India’s vision for the Amrit Kaal includes a technology-driven and knowledge-based economy with strong public finances, and a robust financial sector. The economic agenda for achieving this vision focuses on three things: facilitating ample opportunities for citizens, providing strong impetus to growth and job creation and strengthening macro-economic stability. Hence, the Budget presented by Nirmala Sitharaman, Minister of Finance, adopts the following seven priorities – Inclusive Development, Reaching the Last Mile, Infrastructure and Investment, Unleashing the Potential, Green Growth, Youth Power and Financial Sector.
The hike in capital expenditure outlay by 33 per cent to Rs 10 trillion is earmarked for key infrastructure and strategic Ministries such as Road Transport and Highways, Railways, Defence, etc. will lead in driving the Government’s focus and commitment to Four I’s – Infrastructure, Investment, Innovation and Inclusion in the next 25 years. The capital outlay was much needed to accelerate economic growth as the infrastructure sector is an engine having a multiplier effect across the entire ecosystem. The huge emphasis on capital expenditure could be the perfect recipe for a private investment cycle that is already visible.
A fiscal deficit is a difference between a government’s total revenue and expenses in a given fiscal year. Continuing the path of fiscal consolidation, the Government intends to bring the fiscal deficit below 4.5 per cent of GDP by 2025-26. Lowering the budget deficit can lead to lower levels of borrowing, low interest payments, and more investments, which will result in higher revenue during the following year.
The budget brings relief to millions of families who struggled during the Covid-19 pandemic and its aftermath of inflation by increasing the threshold limit of no tax up to an income of Rs. 7 lacs per year, thereby increasing disposable income that will significantly spur consumption.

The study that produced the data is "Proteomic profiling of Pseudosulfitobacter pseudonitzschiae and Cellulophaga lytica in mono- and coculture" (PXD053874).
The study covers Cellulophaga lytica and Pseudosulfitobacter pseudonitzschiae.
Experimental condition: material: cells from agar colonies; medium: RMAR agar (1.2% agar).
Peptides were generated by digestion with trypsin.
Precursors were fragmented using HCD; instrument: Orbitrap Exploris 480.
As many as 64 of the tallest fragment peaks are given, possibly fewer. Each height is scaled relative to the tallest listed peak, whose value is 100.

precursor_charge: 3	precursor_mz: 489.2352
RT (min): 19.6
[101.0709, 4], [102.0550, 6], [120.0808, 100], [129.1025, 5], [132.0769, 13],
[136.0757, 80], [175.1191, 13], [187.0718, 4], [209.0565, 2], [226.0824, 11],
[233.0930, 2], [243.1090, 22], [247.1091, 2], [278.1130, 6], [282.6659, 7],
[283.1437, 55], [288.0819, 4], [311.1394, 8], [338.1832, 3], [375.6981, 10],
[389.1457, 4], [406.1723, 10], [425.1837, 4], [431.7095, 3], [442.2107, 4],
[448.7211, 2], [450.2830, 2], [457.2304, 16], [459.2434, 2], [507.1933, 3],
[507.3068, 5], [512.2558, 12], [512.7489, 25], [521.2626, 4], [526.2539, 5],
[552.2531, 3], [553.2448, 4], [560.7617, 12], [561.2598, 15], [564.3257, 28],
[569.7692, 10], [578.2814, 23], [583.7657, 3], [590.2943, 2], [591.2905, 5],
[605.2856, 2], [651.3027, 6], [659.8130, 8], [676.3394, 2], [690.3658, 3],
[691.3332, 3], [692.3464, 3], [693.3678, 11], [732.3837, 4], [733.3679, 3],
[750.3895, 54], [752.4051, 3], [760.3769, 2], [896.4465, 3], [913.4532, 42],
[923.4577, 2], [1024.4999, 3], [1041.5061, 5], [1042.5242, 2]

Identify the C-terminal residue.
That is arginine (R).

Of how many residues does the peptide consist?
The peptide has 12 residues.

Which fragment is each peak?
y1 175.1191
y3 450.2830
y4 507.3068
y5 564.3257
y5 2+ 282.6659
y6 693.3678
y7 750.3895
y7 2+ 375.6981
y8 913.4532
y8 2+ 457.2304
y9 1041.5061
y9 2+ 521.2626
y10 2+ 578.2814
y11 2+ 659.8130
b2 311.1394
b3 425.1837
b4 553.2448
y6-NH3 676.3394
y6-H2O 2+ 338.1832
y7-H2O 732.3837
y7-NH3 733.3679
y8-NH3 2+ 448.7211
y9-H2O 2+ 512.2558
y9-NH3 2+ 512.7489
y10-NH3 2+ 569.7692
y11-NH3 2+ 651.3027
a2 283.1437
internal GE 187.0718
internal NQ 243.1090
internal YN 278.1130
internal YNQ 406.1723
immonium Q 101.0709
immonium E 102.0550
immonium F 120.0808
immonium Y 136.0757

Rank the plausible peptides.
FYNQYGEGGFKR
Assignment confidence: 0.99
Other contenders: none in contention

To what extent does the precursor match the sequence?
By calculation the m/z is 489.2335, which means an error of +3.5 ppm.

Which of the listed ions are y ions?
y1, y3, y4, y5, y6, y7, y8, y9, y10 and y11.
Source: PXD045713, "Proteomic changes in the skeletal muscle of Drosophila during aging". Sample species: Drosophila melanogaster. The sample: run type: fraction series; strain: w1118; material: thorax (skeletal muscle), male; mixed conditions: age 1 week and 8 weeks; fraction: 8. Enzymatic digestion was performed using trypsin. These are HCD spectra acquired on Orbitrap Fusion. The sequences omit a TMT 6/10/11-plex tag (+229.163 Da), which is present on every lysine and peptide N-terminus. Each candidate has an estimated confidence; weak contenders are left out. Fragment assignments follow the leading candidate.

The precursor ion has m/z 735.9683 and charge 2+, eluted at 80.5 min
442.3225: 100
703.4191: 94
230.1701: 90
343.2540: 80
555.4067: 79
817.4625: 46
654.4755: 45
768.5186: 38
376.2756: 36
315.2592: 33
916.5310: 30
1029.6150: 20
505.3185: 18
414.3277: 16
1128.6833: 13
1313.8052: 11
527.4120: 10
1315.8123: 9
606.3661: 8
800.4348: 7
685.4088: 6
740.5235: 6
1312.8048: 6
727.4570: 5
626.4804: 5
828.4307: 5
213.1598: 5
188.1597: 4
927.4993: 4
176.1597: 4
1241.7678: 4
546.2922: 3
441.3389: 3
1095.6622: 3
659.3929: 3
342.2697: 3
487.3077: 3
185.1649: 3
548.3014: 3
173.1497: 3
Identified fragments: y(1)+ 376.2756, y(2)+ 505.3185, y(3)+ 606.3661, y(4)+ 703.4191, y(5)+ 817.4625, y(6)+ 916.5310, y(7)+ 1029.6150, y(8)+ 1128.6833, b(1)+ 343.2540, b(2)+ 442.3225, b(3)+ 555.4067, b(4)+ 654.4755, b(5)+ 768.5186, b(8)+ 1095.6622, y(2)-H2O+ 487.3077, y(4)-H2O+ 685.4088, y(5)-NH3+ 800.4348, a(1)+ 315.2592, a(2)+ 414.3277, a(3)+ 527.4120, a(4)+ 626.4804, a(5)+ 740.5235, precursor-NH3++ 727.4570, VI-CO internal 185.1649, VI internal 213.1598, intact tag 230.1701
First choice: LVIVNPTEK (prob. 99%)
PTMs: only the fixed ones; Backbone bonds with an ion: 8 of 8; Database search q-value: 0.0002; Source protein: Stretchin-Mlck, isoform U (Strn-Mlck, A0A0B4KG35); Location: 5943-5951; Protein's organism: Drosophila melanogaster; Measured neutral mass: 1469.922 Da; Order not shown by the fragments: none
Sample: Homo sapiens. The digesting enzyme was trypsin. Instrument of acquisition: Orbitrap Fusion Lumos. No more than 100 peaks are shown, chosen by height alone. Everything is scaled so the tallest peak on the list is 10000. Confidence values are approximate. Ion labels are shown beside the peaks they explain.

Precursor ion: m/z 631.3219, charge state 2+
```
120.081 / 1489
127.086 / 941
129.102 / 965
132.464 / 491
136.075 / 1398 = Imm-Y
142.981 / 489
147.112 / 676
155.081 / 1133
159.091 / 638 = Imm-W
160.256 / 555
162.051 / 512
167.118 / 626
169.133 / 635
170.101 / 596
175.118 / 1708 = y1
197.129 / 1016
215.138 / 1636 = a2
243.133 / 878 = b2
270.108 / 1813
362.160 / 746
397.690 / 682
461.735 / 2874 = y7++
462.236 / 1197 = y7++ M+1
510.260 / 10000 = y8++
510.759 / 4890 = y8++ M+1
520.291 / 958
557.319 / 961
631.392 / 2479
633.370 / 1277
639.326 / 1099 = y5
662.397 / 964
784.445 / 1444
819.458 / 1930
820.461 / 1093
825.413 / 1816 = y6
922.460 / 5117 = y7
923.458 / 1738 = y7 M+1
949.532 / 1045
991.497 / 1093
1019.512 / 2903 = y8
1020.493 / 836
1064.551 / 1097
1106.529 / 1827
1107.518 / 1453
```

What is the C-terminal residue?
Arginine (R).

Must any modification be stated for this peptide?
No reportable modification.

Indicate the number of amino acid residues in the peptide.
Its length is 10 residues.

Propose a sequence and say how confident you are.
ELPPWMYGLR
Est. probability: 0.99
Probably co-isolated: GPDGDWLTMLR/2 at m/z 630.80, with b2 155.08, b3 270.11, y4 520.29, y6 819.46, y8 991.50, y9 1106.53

Support for MSME and Agriculture will broaden credit growth. The total allocation for the MSME Ministry will see a nearly 42% increase. Move will enable additional collateral-free guaranteed credit of ₹2 lakh crore.
The gross GST revenue collected in Jan this year is Rs 1,55,922 crore. Soon the economic activities will realise the GST collection crossing two lakh crore.
The government removed the 2.75% basic customs duty on import of camera lens, along with removal of duties on inputs to parts of connectors in the budget. This will provide a much-needed boost and help us compete at a global level, leading to increased domestic manufacturing and exports of smartphones. Lithium-ion batteries, Camera lenses for phones, laptops, and DSLRs, Electric kitchen chimney, Parts of TV panels will get cheaper.
The Budget has earmarked Rs 8,083 crore for production linked incentive schemes. The bulk of the money of Rs 4,499 crore is for large scale electronics manufacturing which includes flagship mobile devices. PLI for Auto and Auto Components an amount of Rs 604 crore has been allotted for auto and auto components in the Budget.
Overall, the budget is forward looking and will support an inclusive economy. The budget shows not only the kind of policy support that is necessary for the economy but also strengthens the strategic foundations for India’s long-term growth. We are witnessing three major transformations globally: rapid digital adoption, the rebalancing of supply chains, and environmental sustainability. This budget helps position India to play a leading role in all three transformations.
India under Narender Modi as a global leader has emerged as a global power on the world stage and is commanding a place and honour, which is well deserved.
Lastly, India was one of the largest economies in the world, for about two and a half millennia starting around the end of 1st millennium BC and ending around the beginning of British rule in India. This growth trajectory has been set for decades to come. In the next 25 years India has the capacity to retain the status of old glory of the ‘Golden Bird’.